Fox News? Honestly, they aren’t any better as far as accuracy is concerned as any other news network and their “fair and unbiased” reporting has a fairly obvious conservative bias.

  • minnix2

    Like everything else, it comes down to the root of all evil, money.
    I stopped taking the Discovery channel seriously when they aired that idiotic mermaid “documentary”. Unfortunately, we are a gullible species and they are taking advantage of that fact.

  • John Raguso

    I stopped watching Discovery Channel for some unknown reason. Now I know why.

  • Peggy Emrey

    These are not the only lies Discovery is promoting these days. They are constantly adding “new” shows which are only repeats of already shown episodes of popular series with only a few tweets added to make them “new.”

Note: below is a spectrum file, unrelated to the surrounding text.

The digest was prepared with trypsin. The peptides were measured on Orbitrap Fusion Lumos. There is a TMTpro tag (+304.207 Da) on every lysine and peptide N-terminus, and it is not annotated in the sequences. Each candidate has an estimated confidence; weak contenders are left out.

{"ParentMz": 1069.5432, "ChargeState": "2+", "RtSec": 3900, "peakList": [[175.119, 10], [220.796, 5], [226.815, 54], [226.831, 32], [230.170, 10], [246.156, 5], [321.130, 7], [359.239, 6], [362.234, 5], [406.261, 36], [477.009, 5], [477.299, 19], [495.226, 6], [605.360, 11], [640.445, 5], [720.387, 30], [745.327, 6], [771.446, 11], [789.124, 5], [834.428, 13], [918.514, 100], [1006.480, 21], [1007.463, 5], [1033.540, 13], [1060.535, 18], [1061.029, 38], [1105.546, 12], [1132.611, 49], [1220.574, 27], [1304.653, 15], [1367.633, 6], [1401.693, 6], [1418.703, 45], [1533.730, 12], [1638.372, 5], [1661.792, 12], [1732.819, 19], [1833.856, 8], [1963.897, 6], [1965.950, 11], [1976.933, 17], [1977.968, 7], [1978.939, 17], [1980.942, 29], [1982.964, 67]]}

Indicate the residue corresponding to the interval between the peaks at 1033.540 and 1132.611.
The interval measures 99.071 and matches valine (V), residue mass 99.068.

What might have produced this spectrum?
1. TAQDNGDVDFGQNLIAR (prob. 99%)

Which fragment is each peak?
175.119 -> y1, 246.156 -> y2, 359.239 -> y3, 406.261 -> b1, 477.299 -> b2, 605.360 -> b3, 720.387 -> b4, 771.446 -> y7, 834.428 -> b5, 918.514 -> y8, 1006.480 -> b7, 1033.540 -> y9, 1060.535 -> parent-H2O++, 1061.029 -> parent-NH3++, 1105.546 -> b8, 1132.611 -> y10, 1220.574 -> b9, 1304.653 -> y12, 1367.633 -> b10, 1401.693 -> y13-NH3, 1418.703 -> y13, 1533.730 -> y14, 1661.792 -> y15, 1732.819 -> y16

The Discovery channels ethics are hitting bottom!

  • Sylvie Savage

    Why the surprise here? This is not the first nonsense from Discovery Channel which is nothing more than a TV version of supermarket checkout tabloids. The program is consistent with the genre.

  • Randall Roebuck

    Almost every one of the very few times I’ve watched programs that I thought might be interesting on the Discovery Channel or the History Channel, I’ve been disappointed by the sensationalistic approach they’ve used in what were supposedly “documentaries”. As someone with a lifelong interest in both scientific subjects and in history (not to mention also having a BA in the latter), I would have been very interested in becoming a regular viewer if they had exhibited genuine professionalism in their productions. So they lost me as a part of their audience years ago.